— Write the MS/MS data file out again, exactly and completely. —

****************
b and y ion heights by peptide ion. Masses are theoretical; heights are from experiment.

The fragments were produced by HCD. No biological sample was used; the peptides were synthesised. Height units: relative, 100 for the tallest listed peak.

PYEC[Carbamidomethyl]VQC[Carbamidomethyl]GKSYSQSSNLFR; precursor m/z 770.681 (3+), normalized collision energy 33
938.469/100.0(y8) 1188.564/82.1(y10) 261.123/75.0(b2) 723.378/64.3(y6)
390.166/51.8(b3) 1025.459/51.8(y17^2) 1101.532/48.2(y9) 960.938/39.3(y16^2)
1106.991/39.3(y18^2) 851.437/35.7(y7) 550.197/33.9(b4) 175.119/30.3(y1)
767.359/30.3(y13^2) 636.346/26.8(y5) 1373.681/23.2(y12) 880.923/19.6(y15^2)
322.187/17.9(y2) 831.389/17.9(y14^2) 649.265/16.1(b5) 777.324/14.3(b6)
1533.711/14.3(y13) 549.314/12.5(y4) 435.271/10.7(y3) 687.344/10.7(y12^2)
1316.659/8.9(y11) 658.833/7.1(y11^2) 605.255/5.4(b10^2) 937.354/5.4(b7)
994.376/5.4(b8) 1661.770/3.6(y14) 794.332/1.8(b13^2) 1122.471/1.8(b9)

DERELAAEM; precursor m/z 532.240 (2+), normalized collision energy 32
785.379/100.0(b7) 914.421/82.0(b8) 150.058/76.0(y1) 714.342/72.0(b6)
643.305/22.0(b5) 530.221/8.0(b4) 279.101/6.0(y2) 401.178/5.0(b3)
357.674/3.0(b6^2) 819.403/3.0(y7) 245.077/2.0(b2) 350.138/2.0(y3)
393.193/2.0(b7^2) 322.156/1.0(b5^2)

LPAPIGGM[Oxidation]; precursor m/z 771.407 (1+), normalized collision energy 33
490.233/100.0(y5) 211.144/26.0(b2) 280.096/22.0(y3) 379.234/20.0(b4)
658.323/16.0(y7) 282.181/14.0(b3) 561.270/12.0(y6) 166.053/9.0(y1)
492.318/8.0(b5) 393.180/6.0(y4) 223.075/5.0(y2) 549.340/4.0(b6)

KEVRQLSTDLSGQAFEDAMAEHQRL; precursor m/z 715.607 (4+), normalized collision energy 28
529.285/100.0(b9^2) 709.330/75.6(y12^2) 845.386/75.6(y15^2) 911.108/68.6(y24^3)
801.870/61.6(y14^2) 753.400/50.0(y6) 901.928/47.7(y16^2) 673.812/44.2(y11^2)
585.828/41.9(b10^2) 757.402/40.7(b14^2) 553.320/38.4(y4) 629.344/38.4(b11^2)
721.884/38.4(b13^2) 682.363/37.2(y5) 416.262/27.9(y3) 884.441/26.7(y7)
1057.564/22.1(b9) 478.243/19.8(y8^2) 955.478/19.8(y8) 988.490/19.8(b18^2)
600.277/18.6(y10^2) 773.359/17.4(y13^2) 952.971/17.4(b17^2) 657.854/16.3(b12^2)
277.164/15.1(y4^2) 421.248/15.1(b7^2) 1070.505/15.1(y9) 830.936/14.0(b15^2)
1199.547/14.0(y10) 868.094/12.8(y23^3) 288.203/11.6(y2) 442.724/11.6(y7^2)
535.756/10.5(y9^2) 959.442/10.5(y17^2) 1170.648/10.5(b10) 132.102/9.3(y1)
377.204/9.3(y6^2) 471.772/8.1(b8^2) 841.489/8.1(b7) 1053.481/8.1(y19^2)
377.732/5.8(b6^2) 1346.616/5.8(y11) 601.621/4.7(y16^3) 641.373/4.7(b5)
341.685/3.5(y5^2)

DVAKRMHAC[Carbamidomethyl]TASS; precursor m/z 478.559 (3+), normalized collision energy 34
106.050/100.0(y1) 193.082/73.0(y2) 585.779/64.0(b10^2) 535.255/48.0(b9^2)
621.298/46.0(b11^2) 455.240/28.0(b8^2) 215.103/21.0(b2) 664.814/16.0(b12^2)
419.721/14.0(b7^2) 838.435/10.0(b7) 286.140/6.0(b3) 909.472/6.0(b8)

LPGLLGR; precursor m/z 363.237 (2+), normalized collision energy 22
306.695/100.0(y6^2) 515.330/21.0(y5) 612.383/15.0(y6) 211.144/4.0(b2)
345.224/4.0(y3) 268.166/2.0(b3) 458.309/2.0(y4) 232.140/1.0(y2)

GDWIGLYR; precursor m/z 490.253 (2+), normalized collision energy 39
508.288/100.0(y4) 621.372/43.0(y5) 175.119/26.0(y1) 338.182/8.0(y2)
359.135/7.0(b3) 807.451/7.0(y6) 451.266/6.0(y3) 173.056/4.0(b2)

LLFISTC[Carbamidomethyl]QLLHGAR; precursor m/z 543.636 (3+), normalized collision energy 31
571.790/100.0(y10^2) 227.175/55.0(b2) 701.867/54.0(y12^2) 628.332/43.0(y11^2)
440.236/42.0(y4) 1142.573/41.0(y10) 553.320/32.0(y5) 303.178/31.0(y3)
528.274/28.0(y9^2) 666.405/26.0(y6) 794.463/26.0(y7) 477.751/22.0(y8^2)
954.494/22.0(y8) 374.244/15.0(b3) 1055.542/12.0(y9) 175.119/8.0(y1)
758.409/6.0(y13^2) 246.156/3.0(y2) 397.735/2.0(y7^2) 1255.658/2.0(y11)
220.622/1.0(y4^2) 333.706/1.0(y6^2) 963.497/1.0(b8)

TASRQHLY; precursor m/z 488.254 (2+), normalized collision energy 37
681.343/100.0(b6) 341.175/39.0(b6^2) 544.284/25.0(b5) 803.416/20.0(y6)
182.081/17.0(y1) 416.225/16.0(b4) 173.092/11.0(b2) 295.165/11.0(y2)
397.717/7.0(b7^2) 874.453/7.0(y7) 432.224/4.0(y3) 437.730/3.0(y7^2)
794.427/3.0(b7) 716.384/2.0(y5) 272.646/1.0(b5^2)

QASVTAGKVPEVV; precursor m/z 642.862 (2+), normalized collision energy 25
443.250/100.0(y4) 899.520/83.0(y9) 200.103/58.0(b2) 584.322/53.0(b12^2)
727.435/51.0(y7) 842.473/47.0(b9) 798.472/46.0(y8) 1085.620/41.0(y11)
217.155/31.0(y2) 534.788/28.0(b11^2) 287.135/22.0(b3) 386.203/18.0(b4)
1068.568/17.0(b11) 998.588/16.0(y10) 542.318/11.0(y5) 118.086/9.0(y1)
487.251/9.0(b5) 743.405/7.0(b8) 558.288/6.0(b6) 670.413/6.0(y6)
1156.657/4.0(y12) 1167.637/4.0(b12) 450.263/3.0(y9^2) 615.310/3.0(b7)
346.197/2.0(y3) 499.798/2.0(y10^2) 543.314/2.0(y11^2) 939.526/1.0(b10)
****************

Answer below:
b and y ion heights by peptide ion. Masses are theoretical; heights are from experiment.

The fragments were produced by HCD. No biological sample was used; the peptides were synthesised. Height units: relative, 100 for the tallest listed peak.

PYEC[Carbamidomethyl]VQC[Carbamidomethyl]GKSYSQSSNLFR; precursor m/z 770.681 (3+), normalized collision energy 33
938.469/100.0(y8) 1188.564/82.1(y10) 261.123/75.0(b2) 723.378/64.3(y6)
390.166/51.8(b3) 1025.459/51.8(y17^2) 1101.532/48.2(y9) 960.938/39.3(y16^2)
1106.991/39.3(y18^2) 851.437/35.7(y7) 550.197/33.9(b4) 175.119/30.3(y1)
767.359/30.3(y13^2) 636.346/26.8(y5) 1373.681/23.2(y12) 880.923/19.6(y15^2)
322.187/17.9(y2) 831.389/17.9(y14^2) 649.265/16.1(b5) 777.324/14.3(b6)
1533.711/14.3(y13) 549.314/12.5(y4) 435.271/10.7(y3) 687.344/10.7(y12^2)
1316.659/8.9(y11) 658.833/7.1(y11^2) 605.255/5.4(b10^2) 937.354/5.4(b7)
994.376/5.4(b8) 1661.770/3.6(y14) 794.332/1.8(b13^2) 1122.471/1.8(b9)

DERELAAEM; precursor m/z 532.240 (2+), normalized collision energy 32
785.379/100.0(b7) 914.421/82.0(b8) 150.058/76.0(y1) 714.342/72.0(b6)
643.305/22.0(b5) 530.221/8.0(b4) 279.101/6.0(y2) 401.178/5.0(b3)
357.674/3.0(b6^2) 819.403/3.0(y7) 245.077/2.0(b2) 350.138/2.0(y3)
393.193/2.0(b7^2) 322.156/1.0(b5^2)

LPAPIGGM[Oxidation]; precursor m/z 771.407 (1+), normalized collision energy 33
490.233/100.0(y5) 211.144/26.0(b2) 280.096/22.0(y3) 379.234/20.0(b4)
658.323/16.0(y7) 282.181/14.0(b3) 561.270/12.0(y6) 166.053/9.0(y1)
492.318/8.0(b5) 393.180/6.0(y4) 223.075/5.0(y2) 549.340/4.0(b6)

KEVRQLSTDLSGQAFEDAMAEHQRL; precursor m/z 715.607 (4+), normalized collision energy 28
529.285/100.0(b9^2) 709.330/75.6(y12^2) 845.386/75.6(y15^2) 911.108/68.6(y24^3)
801.870/61.6(y14^2) 753.400/50.0(y6) 901.928/47.7(y16^2) 673.812/44.2(y11^2)
585.828/41.9(b10^2) 757.402/40.7(b14^2) 553.320/38.4(y4) 629.344/38.4(b11^2)
721.884/38.4(b13^2) 682.363/37.2(y5) 416.262/27.9(y3) 884.441/26.7(y7)
1057.564/22.1(b9) 478.243/19.8(y8^2) 955.478/19.8(y8) 988.490/19.8(b18^2)
600.277/18.6(y10^2) 773.359/17.4(y13^2) 952.971/17.4(b17^2) 657.854/16.3(b12^2)
277.164/15.1(y4^2) 421.248/15.1(b7^2) 1070.505/15.1(y9) 830.936/14.0(b15^2)
1199.547/14.0(y10) 868.094/12.8(y23^3) 288.203/11.6(y2) 442.724/11.6(y7^2)
535.756/10.5(y9^2) 959.442/10.5(y17^2) 1170.648/10.5(b10) 132.102/9.3(y1)
377.204/9.3(y6^2) 471.772/8.1(b8^2) 841.489/8.1(b7) 1053.481/8.1(y19^2)
377.732/5.8(b6^2) 1346.616/5.8(y11) 601.621/4.7(y16^3) 641.373/4.7(b5)
341.685/3.5(y5^2)

DVAKRMHAC[Carbamidomethyl]TASS; precursor m/z 478.559 (3+), normalized collision energy 34
106.050/100.0(y1) 193.082/73.0(y2) 585.779/64.0(b10^2) 535.255/48.0(b9^2)
621.298/46.0(b11^2) 455.240/28.0(b8^2) 215.103/21.0(b2) 664.814/16.0(b12^2)
419.721/14.0(b7^2) 838.435/10.0(b7) 286.140/6.0(b3) 909.472/6.0(b8)

LPGLLGR; precursor m/z 363.237 (2+), normalized collision energy 22
306.695/100.0(y6^2) 515.330/21.0(y5) 612.383/15.0(y6) 211.144/4.0(b2)
345.224/4.0(y3) 268.166/2.0(b3) 458.309/2.0(y4) 232.140/1.0(y2)

GDWIGLYR; precursor m/z 490.253 (2+), normalized collision energy 39
508.288/100.0(y4) 621.372/43.0(y5) 175.119/26.0(y1) 338.182/8.0(y2)
359.135/7.0(b3) 807.451/7.0(y6) 451.266/6.0(y3) 173.056/4.0(b2)

LLFISTC[Carbamidomethyl]QLLHGAR; precursor m/z 543.636 (3+), normalized collision energy 31
571.790/100.0(y10^2) 227.175/55.0(b2) 701.867/54.0(y12^2) 628.332/43.0(y11^2)
440.236/42.0(y4) 1142.573/41.0(y10) 553.320/32.0(y5) 303.178/31.0(y3)
528.274/28.0(y9^2) 666.405/26.0(y6) 794.463/26.0(y7) 477.751/22.0(y8^2)
954.494/22.0(y8) 374.244/15.0(b3) 1055.542/12.0(y9) 175.119/8.0(y1)
758.409/6.0(y13^2) 246.156/3.0(y2) 397.735/2.0(y7^2) 1255.658/2.0(y11)
220.622/1.0(y4^2) 333.706/1.0(y6^2) 963.497/1.0(b8)

TASRQHLY; precursor m/z 488.254 (2+), normalized collision energy 37
681.343/100.0(b6) 341.175/39.0(b6^2) 544.284/25.0(b5) 803.416/20.0(y6)
182.081/17.0(y1) 416.225/16.0(b4) 173.092/11.0(b2) 295.165/11.0(y2)
397.717/7.0(b7^2) 874.453/7.0(y7) 432.224/4.0(y3) 437.730/3.0(y7^2)
794.427/3.0(b7) 716.384/2.0(y5) 272.646/1.0(b5^2)

QASVTAGKVPEVV; precursor m/z 642.862 (2+), normalized collision energy 25
443.250/100.0(y4) 899.520/83.0(y9) 200.103/58.0(b2) 584.322/53.0(b12^2)
727.435/51.0(y7) 842.473/47.0(b9) 798.472/46.0(y8) 1085.620/41.0(y11)
217.155/31.0(y2) 534.788/28.0(b11^2) 287.135/22.0(b3) 386.203/18.0(b4)
1068.568/17.0(b11) 998.588/16.0(y10) 542.318/11.0(y5) 118.086/9.0(y1)
487.251/9.0(b5) 743.405/7.0(b8) 558.288/6.0(b6) 670.413/6.0(y6)
1156.657/4.0(y12) 1167.637/4.0(b12) 450.263/3.0(y9^2) 615.310/3.0(b7)
346.197/2.0(y3) 499.798/2.0(y10^2) 543.314/2.0(y11^2) 939.526/1.0(b10)